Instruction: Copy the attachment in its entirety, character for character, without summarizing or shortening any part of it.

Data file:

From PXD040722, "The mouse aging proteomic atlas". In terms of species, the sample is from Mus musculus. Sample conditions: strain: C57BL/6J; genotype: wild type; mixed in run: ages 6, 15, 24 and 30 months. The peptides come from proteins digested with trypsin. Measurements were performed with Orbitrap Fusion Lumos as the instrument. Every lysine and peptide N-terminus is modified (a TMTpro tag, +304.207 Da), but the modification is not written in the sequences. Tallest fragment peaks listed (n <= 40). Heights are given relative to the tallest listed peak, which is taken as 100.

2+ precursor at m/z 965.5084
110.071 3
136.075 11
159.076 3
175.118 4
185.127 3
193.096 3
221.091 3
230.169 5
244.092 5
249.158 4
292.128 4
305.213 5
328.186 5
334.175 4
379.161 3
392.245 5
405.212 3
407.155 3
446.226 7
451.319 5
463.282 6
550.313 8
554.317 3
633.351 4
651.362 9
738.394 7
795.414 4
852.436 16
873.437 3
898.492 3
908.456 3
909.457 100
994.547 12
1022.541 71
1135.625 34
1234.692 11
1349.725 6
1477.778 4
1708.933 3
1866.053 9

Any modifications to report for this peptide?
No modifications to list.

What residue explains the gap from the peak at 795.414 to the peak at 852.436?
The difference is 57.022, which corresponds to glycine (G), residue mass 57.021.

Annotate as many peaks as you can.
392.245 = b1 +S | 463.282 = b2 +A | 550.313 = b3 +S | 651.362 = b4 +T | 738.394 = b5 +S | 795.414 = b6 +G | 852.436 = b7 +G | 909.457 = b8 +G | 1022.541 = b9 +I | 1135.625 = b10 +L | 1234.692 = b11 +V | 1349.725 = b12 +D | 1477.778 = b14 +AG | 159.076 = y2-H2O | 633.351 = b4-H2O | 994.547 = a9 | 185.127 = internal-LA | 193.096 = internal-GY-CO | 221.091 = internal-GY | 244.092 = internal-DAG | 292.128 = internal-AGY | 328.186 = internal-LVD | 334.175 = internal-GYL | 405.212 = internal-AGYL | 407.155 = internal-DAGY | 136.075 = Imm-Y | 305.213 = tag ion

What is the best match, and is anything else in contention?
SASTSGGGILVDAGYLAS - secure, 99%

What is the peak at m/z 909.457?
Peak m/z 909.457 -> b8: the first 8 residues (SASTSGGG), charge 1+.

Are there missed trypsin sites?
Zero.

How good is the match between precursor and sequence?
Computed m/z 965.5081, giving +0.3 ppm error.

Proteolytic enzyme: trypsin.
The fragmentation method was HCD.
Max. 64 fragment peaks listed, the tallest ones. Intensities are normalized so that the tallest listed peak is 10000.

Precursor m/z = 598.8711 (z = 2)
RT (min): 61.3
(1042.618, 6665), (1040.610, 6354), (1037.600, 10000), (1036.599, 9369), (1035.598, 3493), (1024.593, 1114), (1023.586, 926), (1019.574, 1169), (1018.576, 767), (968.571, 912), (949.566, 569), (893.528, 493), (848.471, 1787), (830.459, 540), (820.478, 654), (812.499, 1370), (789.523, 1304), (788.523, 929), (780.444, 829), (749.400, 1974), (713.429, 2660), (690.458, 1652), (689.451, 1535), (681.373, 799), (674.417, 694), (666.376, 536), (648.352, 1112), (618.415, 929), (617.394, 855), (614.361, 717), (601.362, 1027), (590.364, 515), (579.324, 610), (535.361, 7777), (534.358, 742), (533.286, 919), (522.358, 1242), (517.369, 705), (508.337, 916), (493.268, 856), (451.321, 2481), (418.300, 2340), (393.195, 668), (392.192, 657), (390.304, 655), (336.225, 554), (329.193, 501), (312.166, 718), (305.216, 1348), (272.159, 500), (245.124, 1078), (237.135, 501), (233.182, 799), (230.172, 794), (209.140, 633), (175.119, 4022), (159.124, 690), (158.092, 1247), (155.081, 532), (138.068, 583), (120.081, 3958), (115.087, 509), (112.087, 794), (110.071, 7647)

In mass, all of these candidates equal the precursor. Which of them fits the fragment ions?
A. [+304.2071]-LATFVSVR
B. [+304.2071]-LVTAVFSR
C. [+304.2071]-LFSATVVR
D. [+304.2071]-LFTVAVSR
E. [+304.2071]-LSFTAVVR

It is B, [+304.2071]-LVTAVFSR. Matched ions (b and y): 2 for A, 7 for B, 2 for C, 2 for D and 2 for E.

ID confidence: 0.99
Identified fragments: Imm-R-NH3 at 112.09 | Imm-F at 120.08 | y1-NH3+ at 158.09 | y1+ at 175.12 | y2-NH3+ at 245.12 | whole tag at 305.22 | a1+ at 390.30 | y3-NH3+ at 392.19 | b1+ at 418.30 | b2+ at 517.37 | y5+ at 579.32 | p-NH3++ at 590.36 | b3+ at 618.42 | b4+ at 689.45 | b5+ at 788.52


From PXD040722, "The mouse aging proteomic atlas". In terms of species, the sample is from Mus musculus. Sample conditions: strain: C57BL/6J; genotype: wild type; mixed in run: ages 6, 15, 24 and 30 months. The peptides come from proteins digested with trypsin. Measurements were performed with Orbitrap Fusion Lumos as the instrument. Every lysine and peptide N-terminus is modified (a TMTpro tag, +304.207 Da), but the modification is not written in the sequences. Tallest fragment peaks listed (n <= 40). Heights are given relative to the tallest listed peak, which is taken as 100.

2+ precursor at m/z 965.5084
110.071 3
136.075 11
159.076 3
175.118 4
185.127 3
193.096 3
221.091 3
230.169 5
244.092 5
249.158 4
292.128 4
305.213 5
328.186 5
334.175 4
379.161 3
392.245 5
405.212 3
407.155 3
446.226 7
451.319 5
463.282 6
550.313 8
554.317 3
633.351 4
651.362 9
738.394 7
795.414 4
852.436 16
873.437 3
898.492 3
908.456 3
909.457 100
994.547 12
1022.541 71
1135.625 34
1234.692 11
1349.725 6
1477.778 4
1708.933 3
1866.053 9

Any modifications to report for this peptide?
No modifications to list.

What residue explains the gap from the peak at 795.414 to the peak at 852.436?
The difference is 57.022, which corresponds to glycine (G), residue mass 57.021.

Annotate as many peaks as you can.
392.245 = b1 +S | 463.282 = b2 +A | 550.313 = b3 +S | 651.362 = b4 +T | 738.394 = b5 +S | 795.414 = b6 +G | 852.436 = b7 +G | 909.457 = b8 +G | 1022.541 = b9 +I | 1135.625 = b10 +L | 1234.692 = b11 +V | 1349.725 = b12 +D | 1477.778 = b14 +AG | 159.076 = y2-H2O | 633.351 = b4-H2O | 994.547 = a9 | 185.127 = internal-LA | 193.096 = internal-GY-CO | 221.091 = internal-GY | 244.092 = internal-DAG | 292.128 = internal-AGY | 328.186 = internal-LVD | 334.175 = internal-GYL | 405.212 = internal-AGYL | 407.155 = internal-DAGY | 136.075 = Imm-Y | 305.213 = tag ion

What is the best match, and is anything else in contention?
SASTSGGGILVDAGYLAS - secure, 99%

What is the peak at m/z 909.457?
Peak m/z 909.457 -> b8: the first 8 residues (SASTSGGG), charge 1+.

Are there missed trypsin sites?
Zero.

How good is the match between precursor and sequence?
Computed m/z 965.5081, giving +0.3 ppm error.

Proteolytic enzyme: trypsin.
The fragmentation method was HCD.
Max. 64 fragment peaks listed, the tallest ones. Intensities are normalized so that the tallest listed peak is 10000.

Precursor m/z = 598.8711 (z = 2)
RT (min): 61.3
(1042.618, 6665), (1040.610, 6354), (1037.600, 10000), (1036.599, 9369), (1035.598, 3493), (1024.593, 1114), (1023.586, 926), (1019.574, 1169), (1018.576, 767), (968.571, 912), (949.566, 569), (893.528, 493), (848.471, 1787), (830.459, 540), (820.478, 654), (812.499, 1370), (789.523, 1304), (788.523, 929), (780.444, 829), (749.400, 1974), (713.429, 2660), (690.458, 1652), (689.451, 1535), (681.373, 799), (674.417, 694), (666.376, 536), (648.352, 1112), (618.415, 929), (617.394, 855), (614.361, 717), (601.362, 1027), (590.364, 515), (579.324, 610), (535.361, 7777), (534.358, 742), (533.286, 919), (522.358, 1242), (517.369, 705), (508.337, 916), (493.268, 856), (451.321, 2481), (418.300, 2340), (393.195, 668), (392.192, 657), (390.304, 655), (336.225, 554), (329.193, 501), (312.166, 718), (305.216, 1348), (272.159, 500), (245.124, 1078), (237.135, 501), (233.182, 799), (230.172, 794), (209.140, 633), (175.119, 4022), (159.124, 690), (158.092, 1247), (155.081, 532), (138.068, 583), (120.081, 3958), (115.087, 509), (112.087, 794), (110.071, 7647)

In mass, all of these candidates equal the precursor. Which of them fits the fragment ions?
A. [+304.2071]-LATFVSVR
B. [+304.2071]-LVTAVFSR
C. [+304.2071]-LFSATVVR
D. [+304.2071]-LFTVAVSR
E. [+304.2071]-LSFTAVVR

It is B, [+304.2071]-LVTAVFSR. Matched ions (b and y): 2 for A, 7 for B, 2 for C, 2 for D and 2 for E.

ID confidence: 0.99
Identified fragments: Imm-R-NH3 at 112.09 | Imm-F at 120.08 | y1-NH3+ at 158.09 | y1+ at 175.12 | y2-NH3+ at 245.12 | whole tag at 305.22 | a1+ at 390.30 | y3-NH3+ at 392.19 | b1+ at 418.30 | b2+ at 517.37 | y5+ at 579.32 | p-NH3++ at 590.36 | b3+ at 618.42 | b4+ at 689.45 | b5+ at 788.52